This is the "Prognosis and Treatment" section of the current issue of Evolving Paradigms In Bladder Cancer.
The cell type from which a bladder cancer arises may be used to determine treatment strategies based on methods used to successfully treat other cancer types with the same parent cell. For example, squamous cell carcinomas in the bladder may be treated with fluorouracil (5-FU), taxanes, and/or methotrexate, because these agents are effective in other squamous cell carcinomas. Squamous cell carcinoma may also be treated with cystectomy and/or radiation therapy.
Adenocarcinomas may be treated with partial or radical cystectomy, and chemotherapy treatment regimens must be personalized for these tumors because conventional chemotherapy for bladder cancer is ineffective against this tumor type. Small cell bladder tumors are treated with neoadjuvant therapies used for other small cell cancers with or without cystectomy and/or radiation therapy. Finally, sarcomas of the bladder are treated as other sarcomas. Tumors with mixed histology are treated as pure urothelial carcinoma of the bladder, taking into account their worse prognosis.13
Tumor location, number, size, and grade are all important determinants of bladder cancer treatment. These factors help determine which cancers are at low, medium, and high risk for recurrence. Grade is a measure of how abnormal the cancer cells appear histologically compared with normal bladder cells. Higher grades correlate with higher risk for recurrence, lending these tumors to more aggressive therapies to prolong survival or prevent recurrence. Larger tumors and higher numbers of tumors also indicate higher risk for recurrence. Finally, tumor presence in the bladder alone or also in neighboring organs or distant metastases affects a patient’s treatment regimen. For example, localized bladder tumors may be treated with TURBT plus intravesical therapy, while metastatic disease is treated with systemic chemotherapy.34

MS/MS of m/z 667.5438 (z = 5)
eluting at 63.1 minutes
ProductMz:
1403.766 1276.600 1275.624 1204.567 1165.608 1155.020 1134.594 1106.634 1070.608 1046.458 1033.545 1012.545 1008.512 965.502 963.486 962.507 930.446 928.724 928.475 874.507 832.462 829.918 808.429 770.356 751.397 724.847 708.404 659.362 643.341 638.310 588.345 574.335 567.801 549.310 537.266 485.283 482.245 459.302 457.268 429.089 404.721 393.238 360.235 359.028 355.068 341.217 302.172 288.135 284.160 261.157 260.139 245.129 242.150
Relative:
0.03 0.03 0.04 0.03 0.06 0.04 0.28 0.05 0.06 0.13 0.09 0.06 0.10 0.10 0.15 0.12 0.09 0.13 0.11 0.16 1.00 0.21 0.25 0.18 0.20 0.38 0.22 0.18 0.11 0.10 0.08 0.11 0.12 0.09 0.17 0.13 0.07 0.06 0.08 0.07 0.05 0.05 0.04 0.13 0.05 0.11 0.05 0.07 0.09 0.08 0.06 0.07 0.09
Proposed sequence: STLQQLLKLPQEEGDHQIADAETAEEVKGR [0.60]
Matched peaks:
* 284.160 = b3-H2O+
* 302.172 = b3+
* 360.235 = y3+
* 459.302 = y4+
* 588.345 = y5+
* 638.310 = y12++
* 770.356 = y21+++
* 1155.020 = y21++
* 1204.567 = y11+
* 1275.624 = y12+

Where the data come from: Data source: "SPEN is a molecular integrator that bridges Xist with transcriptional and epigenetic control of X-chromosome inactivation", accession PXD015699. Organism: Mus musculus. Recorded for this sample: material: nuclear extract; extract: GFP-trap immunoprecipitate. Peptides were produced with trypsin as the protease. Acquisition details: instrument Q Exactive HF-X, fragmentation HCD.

Age, general health, and disease history will also factor into a patient’s treatment regimen. Older age or coexisting medical conditions may result in higher probability of complications from bladder cancer treatments, which should be taken into consideration when selecting a treatment regimen. Additionally, if a patient has recurrent disease, repeating first-line chemotherapeutic or intravesical treatment strategies are not likely to be beneficial. The physician may therefore recommend a different approach that is congruent with a patient’s specific tumor.
Biomarker discovery in bladder cancer is a young field but one that has exciting implications for detecting bladder cancer and measuring patient response to treatment. While several potential molecular markers for prediction of clinical response and outcome have been identified recently, there is still not a single marker or group of markers that is reliable enough to replace standard clinical parameters used to determine treatment course. However, most of the potential molecular markers identified have not been tested in enough patients of varying grade and stage to demonstrate their prognostic value.84